Keep it simple. It’s likely your plan will be seen by people who don’t have intimate knowledge of your industry, so you need to make sure that it’s written in language that’s accessible to people without specialist experience.
Don’t forget the presentation. Tables, graphs and charts can help you get information across better than blocks of text. It’s also worth thinking about how to ‘pitch’ your plan to investors, potentially in a presentation that gives the toplines from your plan.
It’s important to look at business insurance when you’re starting out, because it helps protect you if anything goes wrong.
Most businesses should consider public liability insurance, which covers you if a member of the public gets ill or injured and blames your business.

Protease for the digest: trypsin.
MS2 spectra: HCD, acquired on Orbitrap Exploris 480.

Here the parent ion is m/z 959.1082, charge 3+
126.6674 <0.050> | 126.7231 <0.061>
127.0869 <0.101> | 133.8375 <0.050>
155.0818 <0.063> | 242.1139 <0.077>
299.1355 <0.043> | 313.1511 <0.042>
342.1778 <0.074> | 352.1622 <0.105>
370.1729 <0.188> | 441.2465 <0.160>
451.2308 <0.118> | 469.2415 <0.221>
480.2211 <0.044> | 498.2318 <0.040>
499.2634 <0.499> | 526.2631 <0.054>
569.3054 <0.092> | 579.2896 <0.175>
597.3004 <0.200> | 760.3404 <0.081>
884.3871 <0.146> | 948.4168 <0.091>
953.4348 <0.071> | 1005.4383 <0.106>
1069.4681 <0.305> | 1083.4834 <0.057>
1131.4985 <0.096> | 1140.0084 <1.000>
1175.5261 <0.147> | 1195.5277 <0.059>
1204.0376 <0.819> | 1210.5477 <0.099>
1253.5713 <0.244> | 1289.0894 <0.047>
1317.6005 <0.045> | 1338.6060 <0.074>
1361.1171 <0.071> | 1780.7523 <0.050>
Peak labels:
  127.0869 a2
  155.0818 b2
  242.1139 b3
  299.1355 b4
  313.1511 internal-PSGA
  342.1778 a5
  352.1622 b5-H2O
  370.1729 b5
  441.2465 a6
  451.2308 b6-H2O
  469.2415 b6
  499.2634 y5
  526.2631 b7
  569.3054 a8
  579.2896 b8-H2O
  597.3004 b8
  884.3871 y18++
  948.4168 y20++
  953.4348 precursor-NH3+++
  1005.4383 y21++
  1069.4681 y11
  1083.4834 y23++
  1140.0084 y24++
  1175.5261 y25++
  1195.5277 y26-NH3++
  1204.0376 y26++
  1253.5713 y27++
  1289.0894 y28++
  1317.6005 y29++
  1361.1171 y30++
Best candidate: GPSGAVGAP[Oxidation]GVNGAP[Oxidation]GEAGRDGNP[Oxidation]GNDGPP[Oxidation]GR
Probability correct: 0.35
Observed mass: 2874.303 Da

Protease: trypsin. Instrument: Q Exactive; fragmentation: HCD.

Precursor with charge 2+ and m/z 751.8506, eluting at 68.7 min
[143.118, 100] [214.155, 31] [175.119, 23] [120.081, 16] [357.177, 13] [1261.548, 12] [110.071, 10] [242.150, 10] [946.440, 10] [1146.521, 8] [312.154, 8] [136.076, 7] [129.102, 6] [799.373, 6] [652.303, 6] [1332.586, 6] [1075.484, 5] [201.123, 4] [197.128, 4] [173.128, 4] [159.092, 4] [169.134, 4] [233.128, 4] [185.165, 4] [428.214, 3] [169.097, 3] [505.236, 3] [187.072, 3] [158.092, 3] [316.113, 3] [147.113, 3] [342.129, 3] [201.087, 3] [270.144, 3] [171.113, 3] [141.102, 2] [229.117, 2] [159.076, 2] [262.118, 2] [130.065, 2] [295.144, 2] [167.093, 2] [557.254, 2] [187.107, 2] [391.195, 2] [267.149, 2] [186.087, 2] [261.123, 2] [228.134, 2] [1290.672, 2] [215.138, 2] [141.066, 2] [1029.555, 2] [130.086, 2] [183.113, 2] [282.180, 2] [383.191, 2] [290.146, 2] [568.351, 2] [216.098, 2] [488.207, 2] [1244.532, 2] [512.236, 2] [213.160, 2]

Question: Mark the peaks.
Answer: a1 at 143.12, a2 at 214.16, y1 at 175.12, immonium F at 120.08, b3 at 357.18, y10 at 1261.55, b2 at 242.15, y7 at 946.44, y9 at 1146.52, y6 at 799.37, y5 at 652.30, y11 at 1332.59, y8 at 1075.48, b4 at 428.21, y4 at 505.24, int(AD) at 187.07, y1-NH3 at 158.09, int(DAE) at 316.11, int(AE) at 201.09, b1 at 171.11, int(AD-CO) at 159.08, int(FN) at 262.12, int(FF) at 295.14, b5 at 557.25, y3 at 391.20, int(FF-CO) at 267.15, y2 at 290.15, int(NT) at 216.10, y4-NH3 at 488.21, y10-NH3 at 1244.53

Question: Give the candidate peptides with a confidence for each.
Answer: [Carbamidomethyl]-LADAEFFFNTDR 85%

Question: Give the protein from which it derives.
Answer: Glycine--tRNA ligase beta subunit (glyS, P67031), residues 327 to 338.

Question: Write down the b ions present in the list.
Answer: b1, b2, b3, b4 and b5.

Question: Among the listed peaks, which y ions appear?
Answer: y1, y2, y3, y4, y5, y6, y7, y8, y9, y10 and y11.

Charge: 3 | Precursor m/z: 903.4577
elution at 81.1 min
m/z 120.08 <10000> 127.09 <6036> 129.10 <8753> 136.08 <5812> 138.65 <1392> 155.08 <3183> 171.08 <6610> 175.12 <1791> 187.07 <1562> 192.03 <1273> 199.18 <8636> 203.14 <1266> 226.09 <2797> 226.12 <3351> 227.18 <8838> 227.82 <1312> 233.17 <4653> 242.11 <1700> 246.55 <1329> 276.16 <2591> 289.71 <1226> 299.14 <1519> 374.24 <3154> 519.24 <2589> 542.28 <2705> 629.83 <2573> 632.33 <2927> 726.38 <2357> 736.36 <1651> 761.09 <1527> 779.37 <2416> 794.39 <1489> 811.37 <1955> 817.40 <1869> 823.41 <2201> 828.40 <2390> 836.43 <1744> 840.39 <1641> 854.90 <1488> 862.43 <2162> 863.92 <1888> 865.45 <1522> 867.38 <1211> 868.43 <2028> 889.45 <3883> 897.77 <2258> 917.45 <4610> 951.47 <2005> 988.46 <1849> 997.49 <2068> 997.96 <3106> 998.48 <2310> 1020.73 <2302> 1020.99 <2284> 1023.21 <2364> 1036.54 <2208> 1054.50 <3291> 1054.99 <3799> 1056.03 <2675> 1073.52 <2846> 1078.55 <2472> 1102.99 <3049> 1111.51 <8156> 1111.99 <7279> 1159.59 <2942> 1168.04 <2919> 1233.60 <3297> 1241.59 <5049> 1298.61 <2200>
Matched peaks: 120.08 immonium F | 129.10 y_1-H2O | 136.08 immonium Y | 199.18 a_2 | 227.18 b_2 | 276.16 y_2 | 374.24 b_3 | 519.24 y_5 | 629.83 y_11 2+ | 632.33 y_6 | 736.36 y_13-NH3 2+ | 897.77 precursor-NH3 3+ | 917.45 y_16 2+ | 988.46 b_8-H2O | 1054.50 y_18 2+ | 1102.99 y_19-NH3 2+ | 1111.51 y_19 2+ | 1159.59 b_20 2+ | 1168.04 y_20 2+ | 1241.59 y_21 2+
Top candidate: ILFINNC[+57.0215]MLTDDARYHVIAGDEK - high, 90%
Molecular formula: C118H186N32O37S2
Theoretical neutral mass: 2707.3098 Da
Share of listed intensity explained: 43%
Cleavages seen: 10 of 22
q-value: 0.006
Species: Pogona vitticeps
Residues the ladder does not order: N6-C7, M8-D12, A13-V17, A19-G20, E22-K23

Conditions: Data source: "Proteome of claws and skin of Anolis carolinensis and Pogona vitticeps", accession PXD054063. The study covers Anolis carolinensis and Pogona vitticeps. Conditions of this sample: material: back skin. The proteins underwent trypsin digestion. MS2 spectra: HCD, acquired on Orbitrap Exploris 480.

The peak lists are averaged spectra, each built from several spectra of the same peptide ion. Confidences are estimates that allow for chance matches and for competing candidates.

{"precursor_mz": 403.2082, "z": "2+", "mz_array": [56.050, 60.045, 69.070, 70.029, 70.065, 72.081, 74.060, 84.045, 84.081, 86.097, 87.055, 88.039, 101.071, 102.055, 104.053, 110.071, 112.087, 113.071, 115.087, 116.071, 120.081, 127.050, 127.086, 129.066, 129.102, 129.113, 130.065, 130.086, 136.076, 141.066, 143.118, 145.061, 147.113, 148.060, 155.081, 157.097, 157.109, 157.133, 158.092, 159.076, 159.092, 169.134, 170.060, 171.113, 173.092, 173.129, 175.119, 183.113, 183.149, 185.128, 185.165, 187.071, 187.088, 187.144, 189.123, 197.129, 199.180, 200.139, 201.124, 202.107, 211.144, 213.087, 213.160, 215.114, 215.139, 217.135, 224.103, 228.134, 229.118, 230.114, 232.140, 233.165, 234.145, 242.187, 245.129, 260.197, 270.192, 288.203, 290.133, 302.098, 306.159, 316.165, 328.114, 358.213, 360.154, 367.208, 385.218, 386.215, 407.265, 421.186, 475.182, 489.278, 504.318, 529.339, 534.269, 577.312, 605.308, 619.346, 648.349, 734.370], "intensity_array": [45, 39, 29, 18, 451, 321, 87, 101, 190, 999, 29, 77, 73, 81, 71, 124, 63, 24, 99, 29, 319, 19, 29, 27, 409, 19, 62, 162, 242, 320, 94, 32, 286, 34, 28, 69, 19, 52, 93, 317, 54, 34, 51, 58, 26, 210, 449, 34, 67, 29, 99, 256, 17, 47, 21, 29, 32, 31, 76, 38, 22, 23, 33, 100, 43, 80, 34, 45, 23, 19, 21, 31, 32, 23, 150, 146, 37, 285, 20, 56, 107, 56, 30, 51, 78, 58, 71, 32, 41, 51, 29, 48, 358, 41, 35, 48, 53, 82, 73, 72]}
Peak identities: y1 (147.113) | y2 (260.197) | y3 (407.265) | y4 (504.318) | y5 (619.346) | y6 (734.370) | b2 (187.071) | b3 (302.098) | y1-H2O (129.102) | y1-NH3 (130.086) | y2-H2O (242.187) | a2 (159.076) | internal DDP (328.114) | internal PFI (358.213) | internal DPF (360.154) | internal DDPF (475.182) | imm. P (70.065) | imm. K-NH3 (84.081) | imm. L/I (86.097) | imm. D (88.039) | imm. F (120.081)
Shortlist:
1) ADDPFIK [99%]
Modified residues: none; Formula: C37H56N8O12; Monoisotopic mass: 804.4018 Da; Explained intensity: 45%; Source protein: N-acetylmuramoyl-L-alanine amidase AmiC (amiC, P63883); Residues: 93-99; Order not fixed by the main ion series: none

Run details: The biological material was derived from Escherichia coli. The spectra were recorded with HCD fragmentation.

Other covers to think about include employers’ liability insurance (usually a legal requirement if you have staff) and professional indemnity insurance, if you give advice as part of your business.
Read more articles about starting your business:
Going self-employed in the UK: a guide to get started
Which bank has the best business bank account?
How to register as self-employed
What is business insurance?
We have over 800,000 customers plus a 9/10 satisfaction score. Why not take a look at our expert business insurance options – including public liability insurance and professional indemnity – and run a quick quote to get started?